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‘Lambert & Stamp’ tells the
backstage story of The Who
The teenage revolution was in full force on the fall
1964 night that Kit Lambert and Chris Stamp stum-
bled into the Railway Tavern, a London pub where a
band called the High Numbers was playing and mods
were gyrating. It was London’s Swinging ’60s, with its
subculture explosion and stylish youths.
Such is the scene, glimpsed in footage shot that
night, at the beginning of the riotously entertaining
new documentary “Lambert & Stamp.” The two were
assistant film directors, frustrated by not ascending
to the director’s chair, but full of wild ideas. They
wanted to find a band to make a film about, but their
plans had wider cultural aspirations: “a mad (exple—
tive) concoction of stuff,” says Stamp in the film.
The frenetic energy and loud rhythm and blues
riffs of the High Numbers hit like a thunderclap, even
if they lacked in looks. (Later, some would worry that
they were too ugly to make it big.) When Lambert and
Stamp became their managers, they urged them to
take an earlier, abandoned name: The Who.
The infatuation was mutual. Lambert and Stamp
had zero knowledge of the music business, but they
were a captivating duo. Lambert, the son of a famous
conductor and an Oxford grad, was posh, erudite and
gay at a time when homosexuality was illegal in Brit-
ain. Stamp, the brother of the actor Terence Stamp,
was a dashing East End Cockney, the son of a tug boat
captain. N either cared a lick for convention.
“I loved them immediately,” Pete Townshend, the
guitarist and songwriter of The Who, says in the film.
“They changed my life forever.”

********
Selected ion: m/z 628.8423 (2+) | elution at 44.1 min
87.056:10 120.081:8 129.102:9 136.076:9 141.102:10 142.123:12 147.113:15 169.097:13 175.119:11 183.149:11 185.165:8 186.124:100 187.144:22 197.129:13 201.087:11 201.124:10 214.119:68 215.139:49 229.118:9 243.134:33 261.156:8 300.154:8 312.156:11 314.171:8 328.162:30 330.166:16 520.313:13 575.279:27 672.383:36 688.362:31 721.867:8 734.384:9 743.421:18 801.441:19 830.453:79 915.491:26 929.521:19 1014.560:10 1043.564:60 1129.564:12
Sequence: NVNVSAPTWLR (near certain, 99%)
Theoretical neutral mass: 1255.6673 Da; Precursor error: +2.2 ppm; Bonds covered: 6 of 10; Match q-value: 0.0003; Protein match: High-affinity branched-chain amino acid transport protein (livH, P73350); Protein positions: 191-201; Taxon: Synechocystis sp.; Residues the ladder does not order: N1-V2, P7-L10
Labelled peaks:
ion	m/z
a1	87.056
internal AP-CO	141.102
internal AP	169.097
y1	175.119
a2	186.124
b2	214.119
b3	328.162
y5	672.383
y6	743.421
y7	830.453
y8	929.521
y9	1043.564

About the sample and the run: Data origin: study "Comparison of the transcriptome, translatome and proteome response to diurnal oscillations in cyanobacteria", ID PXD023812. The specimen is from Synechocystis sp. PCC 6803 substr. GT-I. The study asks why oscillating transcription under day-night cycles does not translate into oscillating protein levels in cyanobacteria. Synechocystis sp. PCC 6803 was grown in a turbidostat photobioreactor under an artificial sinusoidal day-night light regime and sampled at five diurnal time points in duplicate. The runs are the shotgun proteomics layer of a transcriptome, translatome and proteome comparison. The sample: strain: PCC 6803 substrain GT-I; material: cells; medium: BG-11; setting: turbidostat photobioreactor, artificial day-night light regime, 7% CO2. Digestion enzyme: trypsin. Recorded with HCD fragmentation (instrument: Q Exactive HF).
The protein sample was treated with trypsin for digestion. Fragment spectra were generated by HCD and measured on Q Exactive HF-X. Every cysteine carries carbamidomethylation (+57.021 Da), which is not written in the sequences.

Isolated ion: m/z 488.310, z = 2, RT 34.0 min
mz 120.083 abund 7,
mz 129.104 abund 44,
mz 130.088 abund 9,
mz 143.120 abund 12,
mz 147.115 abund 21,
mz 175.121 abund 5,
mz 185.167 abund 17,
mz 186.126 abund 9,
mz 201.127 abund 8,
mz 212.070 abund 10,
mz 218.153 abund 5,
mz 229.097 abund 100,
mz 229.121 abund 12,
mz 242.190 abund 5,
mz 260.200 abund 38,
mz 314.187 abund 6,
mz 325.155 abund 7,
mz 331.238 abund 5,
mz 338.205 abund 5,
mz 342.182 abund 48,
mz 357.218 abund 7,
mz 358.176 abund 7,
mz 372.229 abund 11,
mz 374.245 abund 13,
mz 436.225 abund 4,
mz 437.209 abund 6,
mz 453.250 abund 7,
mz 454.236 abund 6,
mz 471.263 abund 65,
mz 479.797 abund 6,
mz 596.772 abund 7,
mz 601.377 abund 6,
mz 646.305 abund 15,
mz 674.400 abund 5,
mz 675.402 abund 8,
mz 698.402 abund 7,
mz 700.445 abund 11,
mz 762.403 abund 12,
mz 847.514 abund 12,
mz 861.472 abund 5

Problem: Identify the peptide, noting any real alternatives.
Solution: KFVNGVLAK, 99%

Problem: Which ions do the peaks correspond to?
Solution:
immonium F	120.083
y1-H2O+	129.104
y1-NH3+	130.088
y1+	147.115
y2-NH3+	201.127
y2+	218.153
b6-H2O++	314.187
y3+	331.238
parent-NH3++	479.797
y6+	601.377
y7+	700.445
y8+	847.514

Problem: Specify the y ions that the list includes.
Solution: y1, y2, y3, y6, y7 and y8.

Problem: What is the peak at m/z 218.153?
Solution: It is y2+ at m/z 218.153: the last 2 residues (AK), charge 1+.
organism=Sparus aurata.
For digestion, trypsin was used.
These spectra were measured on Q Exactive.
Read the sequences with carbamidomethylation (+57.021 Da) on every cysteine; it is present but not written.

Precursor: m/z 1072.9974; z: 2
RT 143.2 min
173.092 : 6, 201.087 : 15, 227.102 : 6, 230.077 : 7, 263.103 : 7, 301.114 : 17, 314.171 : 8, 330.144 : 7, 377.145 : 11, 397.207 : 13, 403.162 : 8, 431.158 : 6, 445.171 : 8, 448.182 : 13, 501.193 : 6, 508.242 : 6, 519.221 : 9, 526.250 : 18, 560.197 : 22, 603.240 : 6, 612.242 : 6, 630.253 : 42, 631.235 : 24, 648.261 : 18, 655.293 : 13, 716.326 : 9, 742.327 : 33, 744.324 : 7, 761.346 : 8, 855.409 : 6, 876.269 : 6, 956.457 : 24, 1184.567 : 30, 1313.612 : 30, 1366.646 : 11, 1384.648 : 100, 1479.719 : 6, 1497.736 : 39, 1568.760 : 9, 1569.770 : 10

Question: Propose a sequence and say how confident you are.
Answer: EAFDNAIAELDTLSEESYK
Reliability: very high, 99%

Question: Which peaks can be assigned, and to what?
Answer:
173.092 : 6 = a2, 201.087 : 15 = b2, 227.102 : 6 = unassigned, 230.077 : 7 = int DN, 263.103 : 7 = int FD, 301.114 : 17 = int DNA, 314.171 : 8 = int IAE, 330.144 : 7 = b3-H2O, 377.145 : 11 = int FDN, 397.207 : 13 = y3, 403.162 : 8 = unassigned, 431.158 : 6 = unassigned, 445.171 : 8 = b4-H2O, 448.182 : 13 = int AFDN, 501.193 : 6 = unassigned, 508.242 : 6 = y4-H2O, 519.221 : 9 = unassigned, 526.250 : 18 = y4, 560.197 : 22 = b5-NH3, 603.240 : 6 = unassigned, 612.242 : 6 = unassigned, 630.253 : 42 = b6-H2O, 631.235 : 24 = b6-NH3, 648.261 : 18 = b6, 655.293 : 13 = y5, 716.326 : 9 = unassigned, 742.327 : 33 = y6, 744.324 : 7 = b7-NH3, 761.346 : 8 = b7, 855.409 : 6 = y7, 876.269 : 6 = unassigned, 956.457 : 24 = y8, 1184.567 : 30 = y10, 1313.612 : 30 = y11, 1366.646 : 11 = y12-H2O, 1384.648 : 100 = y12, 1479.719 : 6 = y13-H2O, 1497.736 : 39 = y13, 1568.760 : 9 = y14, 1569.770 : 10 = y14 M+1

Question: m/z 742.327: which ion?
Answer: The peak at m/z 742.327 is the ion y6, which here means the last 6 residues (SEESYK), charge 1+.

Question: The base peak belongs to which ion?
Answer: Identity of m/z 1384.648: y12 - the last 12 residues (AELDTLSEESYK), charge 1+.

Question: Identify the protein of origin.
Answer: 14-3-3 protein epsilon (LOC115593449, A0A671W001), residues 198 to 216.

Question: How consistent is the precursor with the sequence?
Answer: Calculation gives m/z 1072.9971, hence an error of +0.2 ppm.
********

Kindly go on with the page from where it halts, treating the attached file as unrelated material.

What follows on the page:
Lambert and Stamp would mold The Who (among
other things, they encouraged the songwriting of
Townshend) into one of the great rock ’n’ roll bands.
And it all started with an idea that, as Townshend says
in the documentary, was intended to “blow itself up”
in a year or two.
“Lambert & Stamp,” the directorial debut of J ames
D. Cooper, a veteran cinematographer, is an intimate
rock documentary that eludes most of the standard
beats of the genre. By focusing on the managers, the
movie takes a wider view, capturing the composite
nature of creative invention and cultural change.
It’s almost all depicted in the film in black and
white: gritty in period footage, classy in contempo-
rary interviews. Stamp died in 2012, but was inter-
viewed extensively before passing away. Lambert,
though, died in 1981. His presence (the more magnetic
and fascinating of the two) hovers over the film from
“Lambert & Stamp” hums frantically in the first
half with the spirit of teen rebellion that propelled
both The Who and its unconventional orchestrators.
(Singer Roger Daltrey, Townshend says in a way that
could only be cutting, was the only “conventional”
figure of the bunch.) But the film, perhaps inevitably,
subsides in the second half, as the familiar fallout of
fame — drugs, death, disputes over a film of the rock
‘Lambert & Stamp’
Rated: R for language, some drug content and brief nudity.
Star rating: **
opera “Tommy” — wrecks the relationships.
“Anyway, anyhow, anywhere I choose,” was the
anthem The Who sang, and their managers (who
signed J imi Hendrix to a record deal before actually
having a record label) were perfect representatives
of the song.
Their genius was in realizing the sea change that
was happening. Speaking to a news program, in
French no less, Lambert predicted that the ’60s Mod
scene would be no mere fad, but a youth movement
that would regenerate with every generation. Indeed,
The Who got older; the kids stayed the same age.
PICTORIAL PRESS/SONY PICTURES CLASSICS
Chris Stamp, from left, Pete Townshend of The Who, and Kit
Lambert appear in a scene from the documentary film
"Lambert & Stamp."